Botanist Skills

Botanists need the following skills in order to be successful:

Attention to detail: Botanists need to have excellent attention to detail to accurately record their observations. They need to be able to identify plants and other specimens by their physical characteristics. This skill also helps them to identify and record any changes in the environment.

Communication skills: Botanists often work with other scientists and members of the public. They may need to communicate their findings to a general audience or explain technical details to a colleague. Effective communication skills can help a botanist convey their ideas and research to others.

Computer programming skills: Computer programming skills can help botanists develop software to track their research, organize their data and create presentations to share their findings with others.

Critical thinking skills: Critical thinking is the ability to analyze a situation and make a decision based on the information you have. This is an important skill for botanists because they often need to make decisions about their research based on the information they have. For example, if a botanist is studying a plant and they notice that the plant is dying, they need to be able to think critically to determine why the plant is dying and what they can do to save it.

Observation skills: Observation skills are the ability to notice details about the environment around you. This can include noticing the differences between two plants or noticing the changes in a plant over time. Observation skills can help you identify plants and understand their needs.

Botanist Work Environment

Botanists work in a variety of settings, including greenhouses, laboratories, offices, and the field. They may spend considerable time outdoors, working in gardens, parks, and natural areas, sometimes in remote locations. They may work in all types of weather conditions, including hot sun, cold temperatures, and rain. They may work regular hours, although they may be required to work overtime during planting and harvesting seasons. Botanists may experience some risks when working with poisonous plants or hazardous chemicals, but these risks can be minimized by following safety precautions.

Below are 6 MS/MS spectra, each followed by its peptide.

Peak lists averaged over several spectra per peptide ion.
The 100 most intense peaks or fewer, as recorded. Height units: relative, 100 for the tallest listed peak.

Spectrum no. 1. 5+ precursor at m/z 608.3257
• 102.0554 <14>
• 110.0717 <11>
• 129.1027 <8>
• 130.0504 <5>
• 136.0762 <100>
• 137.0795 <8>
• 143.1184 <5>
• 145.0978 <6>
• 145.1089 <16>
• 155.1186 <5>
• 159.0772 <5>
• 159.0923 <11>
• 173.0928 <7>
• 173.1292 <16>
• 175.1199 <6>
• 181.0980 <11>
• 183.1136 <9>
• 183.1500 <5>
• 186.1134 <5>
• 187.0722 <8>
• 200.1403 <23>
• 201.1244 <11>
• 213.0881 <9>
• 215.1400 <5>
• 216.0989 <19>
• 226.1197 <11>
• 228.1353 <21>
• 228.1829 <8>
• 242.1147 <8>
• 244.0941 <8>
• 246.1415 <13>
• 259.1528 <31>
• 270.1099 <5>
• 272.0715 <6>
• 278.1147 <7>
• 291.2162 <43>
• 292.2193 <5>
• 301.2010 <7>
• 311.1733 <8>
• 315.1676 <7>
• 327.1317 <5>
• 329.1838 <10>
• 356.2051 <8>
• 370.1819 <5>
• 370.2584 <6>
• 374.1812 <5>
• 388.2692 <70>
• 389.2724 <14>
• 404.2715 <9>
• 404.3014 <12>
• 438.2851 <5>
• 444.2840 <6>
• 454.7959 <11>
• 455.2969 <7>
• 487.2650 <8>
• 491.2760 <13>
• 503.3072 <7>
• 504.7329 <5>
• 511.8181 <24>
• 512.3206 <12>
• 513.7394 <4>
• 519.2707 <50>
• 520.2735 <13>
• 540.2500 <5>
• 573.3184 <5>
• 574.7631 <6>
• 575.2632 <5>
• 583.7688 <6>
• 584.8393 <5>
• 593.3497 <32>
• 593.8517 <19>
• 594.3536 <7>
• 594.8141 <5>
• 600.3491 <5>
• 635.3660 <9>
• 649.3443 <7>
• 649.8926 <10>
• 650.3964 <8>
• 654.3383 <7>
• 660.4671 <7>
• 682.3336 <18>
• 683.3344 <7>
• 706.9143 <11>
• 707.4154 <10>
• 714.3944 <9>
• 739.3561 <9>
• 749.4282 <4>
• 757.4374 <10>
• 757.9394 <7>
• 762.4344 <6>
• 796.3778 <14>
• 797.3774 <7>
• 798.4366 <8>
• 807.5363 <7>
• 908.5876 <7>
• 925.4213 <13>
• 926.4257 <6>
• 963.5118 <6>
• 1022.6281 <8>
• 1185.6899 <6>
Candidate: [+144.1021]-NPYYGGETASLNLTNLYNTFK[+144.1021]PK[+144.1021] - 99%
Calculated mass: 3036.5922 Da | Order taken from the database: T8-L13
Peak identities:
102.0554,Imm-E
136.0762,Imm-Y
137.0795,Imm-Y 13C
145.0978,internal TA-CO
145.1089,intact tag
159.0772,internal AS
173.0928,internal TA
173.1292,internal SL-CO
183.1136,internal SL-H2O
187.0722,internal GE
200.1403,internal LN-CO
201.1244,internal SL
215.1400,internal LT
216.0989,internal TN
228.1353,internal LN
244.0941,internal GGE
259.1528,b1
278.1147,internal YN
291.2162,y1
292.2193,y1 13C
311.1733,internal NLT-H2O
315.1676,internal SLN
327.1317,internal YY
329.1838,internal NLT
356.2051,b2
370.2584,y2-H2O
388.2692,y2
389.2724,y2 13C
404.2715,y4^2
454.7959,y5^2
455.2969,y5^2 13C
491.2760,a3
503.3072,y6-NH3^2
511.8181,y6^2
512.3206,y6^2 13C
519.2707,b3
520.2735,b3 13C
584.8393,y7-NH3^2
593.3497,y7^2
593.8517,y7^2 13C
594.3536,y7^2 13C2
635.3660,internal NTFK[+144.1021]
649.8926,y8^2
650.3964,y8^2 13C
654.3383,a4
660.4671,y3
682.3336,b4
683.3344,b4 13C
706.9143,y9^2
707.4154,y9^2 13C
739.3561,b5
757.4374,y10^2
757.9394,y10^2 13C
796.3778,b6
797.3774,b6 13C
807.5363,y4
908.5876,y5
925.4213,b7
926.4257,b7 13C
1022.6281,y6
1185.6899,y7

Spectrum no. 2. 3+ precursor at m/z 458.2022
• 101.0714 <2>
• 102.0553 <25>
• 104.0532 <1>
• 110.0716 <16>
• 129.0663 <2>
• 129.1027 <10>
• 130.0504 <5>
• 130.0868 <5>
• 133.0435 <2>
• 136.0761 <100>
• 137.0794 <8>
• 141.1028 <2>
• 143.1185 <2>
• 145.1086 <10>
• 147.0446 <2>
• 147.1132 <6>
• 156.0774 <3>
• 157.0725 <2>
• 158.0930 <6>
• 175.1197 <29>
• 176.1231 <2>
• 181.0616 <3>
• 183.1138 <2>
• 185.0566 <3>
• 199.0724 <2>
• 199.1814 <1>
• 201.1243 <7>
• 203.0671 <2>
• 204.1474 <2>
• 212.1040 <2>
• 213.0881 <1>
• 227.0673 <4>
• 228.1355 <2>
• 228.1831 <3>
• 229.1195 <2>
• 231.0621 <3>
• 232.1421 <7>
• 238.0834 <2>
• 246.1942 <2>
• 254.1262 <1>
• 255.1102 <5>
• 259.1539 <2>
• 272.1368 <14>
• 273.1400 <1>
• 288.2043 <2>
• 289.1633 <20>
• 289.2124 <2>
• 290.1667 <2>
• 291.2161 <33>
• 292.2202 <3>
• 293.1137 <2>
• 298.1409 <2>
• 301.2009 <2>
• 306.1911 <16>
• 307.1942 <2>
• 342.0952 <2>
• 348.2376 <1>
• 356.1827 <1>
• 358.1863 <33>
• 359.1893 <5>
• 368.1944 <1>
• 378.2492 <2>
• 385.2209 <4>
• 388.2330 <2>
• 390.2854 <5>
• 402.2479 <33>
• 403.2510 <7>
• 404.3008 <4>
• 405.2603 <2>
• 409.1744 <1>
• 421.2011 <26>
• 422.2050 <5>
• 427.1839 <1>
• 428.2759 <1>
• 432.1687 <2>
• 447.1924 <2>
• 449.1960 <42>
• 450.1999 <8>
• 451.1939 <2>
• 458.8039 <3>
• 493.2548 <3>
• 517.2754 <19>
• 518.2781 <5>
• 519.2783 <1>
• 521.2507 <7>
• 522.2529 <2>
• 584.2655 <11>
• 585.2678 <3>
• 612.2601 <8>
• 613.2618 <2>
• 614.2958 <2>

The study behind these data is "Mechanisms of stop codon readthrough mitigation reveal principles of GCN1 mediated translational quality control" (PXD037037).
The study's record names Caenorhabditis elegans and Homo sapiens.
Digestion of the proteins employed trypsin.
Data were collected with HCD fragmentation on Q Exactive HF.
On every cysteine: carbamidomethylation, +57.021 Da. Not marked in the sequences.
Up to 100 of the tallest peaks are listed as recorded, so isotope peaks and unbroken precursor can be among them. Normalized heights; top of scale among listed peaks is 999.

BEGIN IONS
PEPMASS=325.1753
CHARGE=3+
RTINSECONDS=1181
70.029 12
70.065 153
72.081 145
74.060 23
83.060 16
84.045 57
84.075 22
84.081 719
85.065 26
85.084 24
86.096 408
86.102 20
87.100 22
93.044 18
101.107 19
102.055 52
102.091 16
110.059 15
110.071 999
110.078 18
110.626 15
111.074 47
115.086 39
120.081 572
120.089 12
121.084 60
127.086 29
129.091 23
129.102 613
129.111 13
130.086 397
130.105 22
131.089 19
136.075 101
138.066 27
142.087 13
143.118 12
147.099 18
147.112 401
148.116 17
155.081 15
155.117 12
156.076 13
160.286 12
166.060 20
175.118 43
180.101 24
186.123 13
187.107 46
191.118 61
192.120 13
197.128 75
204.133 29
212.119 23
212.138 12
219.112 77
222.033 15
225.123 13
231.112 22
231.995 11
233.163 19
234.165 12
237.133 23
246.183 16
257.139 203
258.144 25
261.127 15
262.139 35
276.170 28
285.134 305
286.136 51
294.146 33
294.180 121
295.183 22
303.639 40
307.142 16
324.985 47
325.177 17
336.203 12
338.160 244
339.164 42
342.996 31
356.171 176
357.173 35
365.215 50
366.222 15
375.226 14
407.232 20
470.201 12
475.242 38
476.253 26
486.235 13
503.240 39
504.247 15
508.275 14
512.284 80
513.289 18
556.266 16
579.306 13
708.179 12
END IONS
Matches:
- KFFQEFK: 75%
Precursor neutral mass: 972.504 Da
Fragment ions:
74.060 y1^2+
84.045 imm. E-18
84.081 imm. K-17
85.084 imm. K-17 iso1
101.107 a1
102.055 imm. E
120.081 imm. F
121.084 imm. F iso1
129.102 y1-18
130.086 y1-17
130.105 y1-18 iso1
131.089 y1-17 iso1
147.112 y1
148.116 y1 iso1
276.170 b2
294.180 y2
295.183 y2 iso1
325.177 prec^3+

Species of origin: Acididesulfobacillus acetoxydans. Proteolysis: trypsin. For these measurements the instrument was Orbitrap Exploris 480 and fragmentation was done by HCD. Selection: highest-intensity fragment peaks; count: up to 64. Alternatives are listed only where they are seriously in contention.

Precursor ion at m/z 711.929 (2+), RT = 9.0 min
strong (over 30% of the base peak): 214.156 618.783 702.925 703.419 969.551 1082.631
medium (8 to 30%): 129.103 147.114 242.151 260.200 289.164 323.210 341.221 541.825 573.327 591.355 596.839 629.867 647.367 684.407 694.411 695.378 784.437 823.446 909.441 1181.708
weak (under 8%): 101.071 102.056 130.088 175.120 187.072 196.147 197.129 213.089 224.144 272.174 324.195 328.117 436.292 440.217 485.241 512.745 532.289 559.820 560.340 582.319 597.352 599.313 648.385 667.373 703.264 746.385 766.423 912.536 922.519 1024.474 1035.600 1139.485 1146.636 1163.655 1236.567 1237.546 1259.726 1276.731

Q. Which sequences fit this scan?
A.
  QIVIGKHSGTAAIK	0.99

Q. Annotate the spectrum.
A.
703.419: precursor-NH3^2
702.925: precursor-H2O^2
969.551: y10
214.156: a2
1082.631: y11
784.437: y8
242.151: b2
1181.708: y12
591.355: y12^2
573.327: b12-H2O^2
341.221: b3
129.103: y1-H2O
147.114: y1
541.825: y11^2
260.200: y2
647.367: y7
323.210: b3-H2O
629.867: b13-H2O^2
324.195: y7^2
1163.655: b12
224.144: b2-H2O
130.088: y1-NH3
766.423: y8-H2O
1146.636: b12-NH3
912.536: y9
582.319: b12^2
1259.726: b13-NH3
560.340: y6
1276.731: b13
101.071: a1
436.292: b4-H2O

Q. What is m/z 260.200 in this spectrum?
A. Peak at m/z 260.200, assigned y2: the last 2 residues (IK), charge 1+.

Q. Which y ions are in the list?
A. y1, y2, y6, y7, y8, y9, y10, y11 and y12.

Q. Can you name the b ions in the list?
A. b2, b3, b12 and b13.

Botanist Trends

Here are three trends influencing how botanists work. Botanists will need to stay up-to-date on these developments to keep their skills relevant and maintain a competitive advantage in the workplace.

The Growing Use of Plant-Based Products

The use of plant-based products is growing in popularity as more and more people are looking for healthier alternatives to traditional foods. This trend is creating opportunities for botanists who can help farmers grow the plants needed to produce these products.

As the demand for plant-based products increases, botanists will need to be able to identify and cultivate the best plants for specific uses. They will also need to be able to provide guidance to farmers on how to grow these plants in a way that maximizes their potential.

A Greater Focus on Sustainability

As businesses become more aware of the importance of sustainability, they are turning to botanists for help. Botanists have a deep understanding of plants and their needs, which makes them ideal candidates for positions that focus on sustainability.

In order to take advantage of this trend, botanists should focus on developing skills that make them valuable to businesses. This may include things like horticulture, agriculture, or product development.

Greater Collaboration Between Scientists and Businesses

The trend of greater collaboration between scientists and businesses is becoming increasingly common as businesses look for new ways to innovate.

Botanists can capitalize on this trend by developing strong relationships with businesses and by being open to new ideas and suggestions. By doing so, they can help businesses find new and innovative ways to utilize plants in new products.